Door A or Door B
Each program meeting we are selecting a Question of the Month for on line discussion. This blog will be the Learning Group’s primary medium for such follow up, though the newsletter and the web site will also be utilized.
The current Question is “How can we choose Door B?” In his highly stimulating August 11 Learning Group presentation, “The Organizational Workshop,” Barry Oshry explained Door A and Door B. Every day, we choose which door to go through, both in our personal lives and in the organization that we work for.
I am wondering, by the way, if Barry once saw the same Stan Freberg television show that I did. It began with Freberg standing in front of two doors, one marked “Same Old Stuff” and the other “New and Creative”. As a TV writer, Freberg instinctively began going through the first door, but a voice induced him to instead choose the second. Freberg had somehow got Chun King, for whom he was doing advertisements, to sponsor this one-hour program travestying television, which was shown once on a Sunday afternoon and the voice represented the sponsor freeing him to do what he wanted.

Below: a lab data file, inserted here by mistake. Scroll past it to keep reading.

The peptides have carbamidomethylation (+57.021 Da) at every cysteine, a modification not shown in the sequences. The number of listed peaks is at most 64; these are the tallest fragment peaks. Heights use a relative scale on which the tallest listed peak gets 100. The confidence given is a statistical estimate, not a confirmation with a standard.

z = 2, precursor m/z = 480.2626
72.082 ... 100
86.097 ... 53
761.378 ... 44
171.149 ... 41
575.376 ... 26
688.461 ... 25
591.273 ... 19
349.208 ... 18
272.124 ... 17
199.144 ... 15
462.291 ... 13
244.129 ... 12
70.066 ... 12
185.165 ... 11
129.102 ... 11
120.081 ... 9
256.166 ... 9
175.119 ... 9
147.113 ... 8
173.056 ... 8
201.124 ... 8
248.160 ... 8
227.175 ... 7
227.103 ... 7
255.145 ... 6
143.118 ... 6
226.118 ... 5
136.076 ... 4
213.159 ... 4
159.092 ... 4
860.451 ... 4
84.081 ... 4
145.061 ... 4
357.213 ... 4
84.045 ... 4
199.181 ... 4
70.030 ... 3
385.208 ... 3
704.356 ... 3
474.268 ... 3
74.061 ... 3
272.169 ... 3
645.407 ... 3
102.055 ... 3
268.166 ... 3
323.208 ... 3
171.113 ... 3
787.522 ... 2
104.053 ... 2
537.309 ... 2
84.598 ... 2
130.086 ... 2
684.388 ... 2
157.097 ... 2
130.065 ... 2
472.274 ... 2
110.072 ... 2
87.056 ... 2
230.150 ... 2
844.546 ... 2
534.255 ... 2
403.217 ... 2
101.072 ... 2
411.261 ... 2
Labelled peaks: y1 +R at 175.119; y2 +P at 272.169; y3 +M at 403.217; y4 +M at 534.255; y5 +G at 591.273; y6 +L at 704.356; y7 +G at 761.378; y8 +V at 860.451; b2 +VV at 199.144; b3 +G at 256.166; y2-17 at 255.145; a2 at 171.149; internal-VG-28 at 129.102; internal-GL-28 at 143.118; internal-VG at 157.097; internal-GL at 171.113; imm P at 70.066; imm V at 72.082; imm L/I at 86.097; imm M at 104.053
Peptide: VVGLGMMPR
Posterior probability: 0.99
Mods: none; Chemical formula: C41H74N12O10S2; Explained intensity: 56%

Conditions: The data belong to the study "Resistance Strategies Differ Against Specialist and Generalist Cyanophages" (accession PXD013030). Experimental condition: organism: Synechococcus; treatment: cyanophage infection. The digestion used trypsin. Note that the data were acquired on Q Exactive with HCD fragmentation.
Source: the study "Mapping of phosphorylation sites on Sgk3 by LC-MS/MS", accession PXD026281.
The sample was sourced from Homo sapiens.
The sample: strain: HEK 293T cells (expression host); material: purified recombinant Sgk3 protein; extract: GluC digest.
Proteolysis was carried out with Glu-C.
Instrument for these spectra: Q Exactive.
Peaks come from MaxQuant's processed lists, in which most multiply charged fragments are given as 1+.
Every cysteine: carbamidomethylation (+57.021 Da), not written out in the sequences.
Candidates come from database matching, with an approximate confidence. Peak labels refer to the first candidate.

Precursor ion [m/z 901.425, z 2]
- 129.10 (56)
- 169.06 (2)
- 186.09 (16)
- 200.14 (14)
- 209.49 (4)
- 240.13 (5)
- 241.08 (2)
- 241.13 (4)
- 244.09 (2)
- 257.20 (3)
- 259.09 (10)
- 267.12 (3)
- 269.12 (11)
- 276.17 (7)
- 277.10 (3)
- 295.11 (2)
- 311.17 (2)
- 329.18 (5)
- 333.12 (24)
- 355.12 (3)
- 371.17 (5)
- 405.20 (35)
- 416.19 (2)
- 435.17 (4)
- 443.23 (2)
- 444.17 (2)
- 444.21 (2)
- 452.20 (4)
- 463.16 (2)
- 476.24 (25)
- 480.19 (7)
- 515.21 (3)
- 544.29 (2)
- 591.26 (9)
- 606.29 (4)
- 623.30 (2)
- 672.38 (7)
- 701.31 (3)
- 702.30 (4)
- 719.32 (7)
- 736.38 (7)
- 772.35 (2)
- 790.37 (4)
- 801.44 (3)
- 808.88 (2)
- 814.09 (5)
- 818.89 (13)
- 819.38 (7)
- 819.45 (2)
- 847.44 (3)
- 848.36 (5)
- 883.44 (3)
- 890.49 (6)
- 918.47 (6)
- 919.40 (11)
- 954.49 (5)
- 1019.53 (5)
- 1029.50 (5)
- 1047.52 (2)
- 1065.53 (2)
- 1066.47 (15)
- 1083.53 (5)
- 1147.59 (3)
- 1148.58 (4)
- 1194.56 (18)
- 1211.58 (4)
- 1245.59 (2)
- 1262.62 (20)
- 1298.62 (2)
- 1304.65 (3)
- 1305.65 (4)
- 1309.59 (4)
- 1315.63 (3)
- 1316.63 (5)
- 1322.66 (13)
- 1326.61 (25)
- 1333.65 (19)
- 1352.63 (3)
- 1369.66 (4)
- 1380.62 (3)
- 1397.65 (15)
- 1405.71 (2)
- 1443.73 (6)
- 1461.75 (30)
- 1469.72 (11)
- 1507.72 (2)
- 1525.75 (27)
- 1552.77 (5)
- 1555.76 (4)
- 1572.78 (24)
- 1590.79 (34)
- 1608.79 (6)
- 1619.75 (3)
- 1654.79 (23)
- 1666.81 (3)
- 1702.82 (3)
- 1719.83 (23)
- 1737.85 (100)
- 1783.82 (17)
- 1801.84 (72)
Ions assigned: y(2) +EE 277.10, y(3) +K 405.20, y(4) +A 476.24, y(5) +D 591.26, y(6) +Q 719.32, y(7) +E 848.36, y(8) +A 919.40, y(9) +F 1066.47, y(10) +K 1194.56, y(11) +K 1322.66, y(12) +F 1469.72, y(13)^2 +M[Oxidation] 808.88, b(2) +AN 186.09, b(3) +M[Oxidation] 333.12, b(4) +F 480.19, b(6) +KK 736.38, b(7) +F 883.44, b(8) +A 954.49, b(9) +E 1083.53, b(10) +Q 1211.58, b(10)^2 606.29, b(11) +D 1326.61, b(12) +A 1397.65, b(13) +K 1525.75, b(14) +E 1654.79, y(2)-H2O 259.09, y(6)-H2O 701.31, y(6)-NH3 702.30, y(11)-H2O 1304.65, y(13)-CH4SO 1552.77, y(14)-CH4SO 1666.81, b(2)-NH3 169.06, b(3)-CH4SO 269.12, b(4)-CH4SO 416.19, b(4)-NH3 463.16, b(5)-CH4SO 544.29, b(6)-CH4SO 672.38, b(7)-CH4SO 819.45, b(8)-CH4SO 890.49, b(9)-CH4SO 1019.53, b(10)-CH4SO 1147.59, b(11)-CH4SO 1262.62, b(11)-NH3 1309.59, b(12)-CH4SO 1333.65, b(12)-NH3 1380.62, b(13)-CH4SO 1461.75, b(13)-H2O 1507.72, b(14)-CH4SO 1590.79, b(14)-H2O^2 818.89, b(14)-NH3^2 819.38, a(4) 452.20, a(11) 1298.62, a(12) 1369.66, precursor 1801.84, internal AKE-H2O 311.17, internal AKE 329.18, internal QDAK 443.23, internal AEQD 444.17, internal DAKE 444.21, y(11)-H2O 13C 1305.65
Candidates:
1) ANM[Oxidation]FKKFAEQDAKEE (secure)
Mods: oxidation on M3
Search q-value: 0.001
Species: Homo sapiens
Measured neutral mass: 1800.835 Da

In organizational life, as Barry explained, Door A leads to Predictable Responses. If go that away, the same old things will happen. We may avoid getting ourselves into trouble, but we will be stuck in the same old rut.
Door B takes us to Unpredictable Possibilities. On this course, the way is harder and we have to give up a lot of our routines, but we will find ourselves addressing the core issues of organizational life and reaping the reward of meaningful change.
One could say the job of the OD practitioner is to get organizations to choose Door B. We may often in fact go through Door A because that is what the client wants or because it seems the only paying route, but we know in our hearts that Door B is best.
So motivating Door B behavior is not just the Question of the Month but also a fundamental issue in OD practice. I rather doubt that there is one answer to the question, but finding answers could be considered to be a key goal for the Learning Group, whose mission involves increasing the field for OD practice.
There seem to be two types of answers given when this constant question comes up. One approach is to explain to clients the pain and the costs of Door A. As I often put it, “Work does not have to be like Dilbert!” Another way is to demonstrate the value of Door B. Those who maintain that OD practice has to demonstrate ROI favor such persusion.
No doubt the right “voice” depends upon the situation and the client. Hence one way to continue this discussion would be for us to consider some actual case studies in which we have in fact tried to lead people to the right path. Who can contribute an example of successful or unsuccessful attempts at motivating the choice for Door B?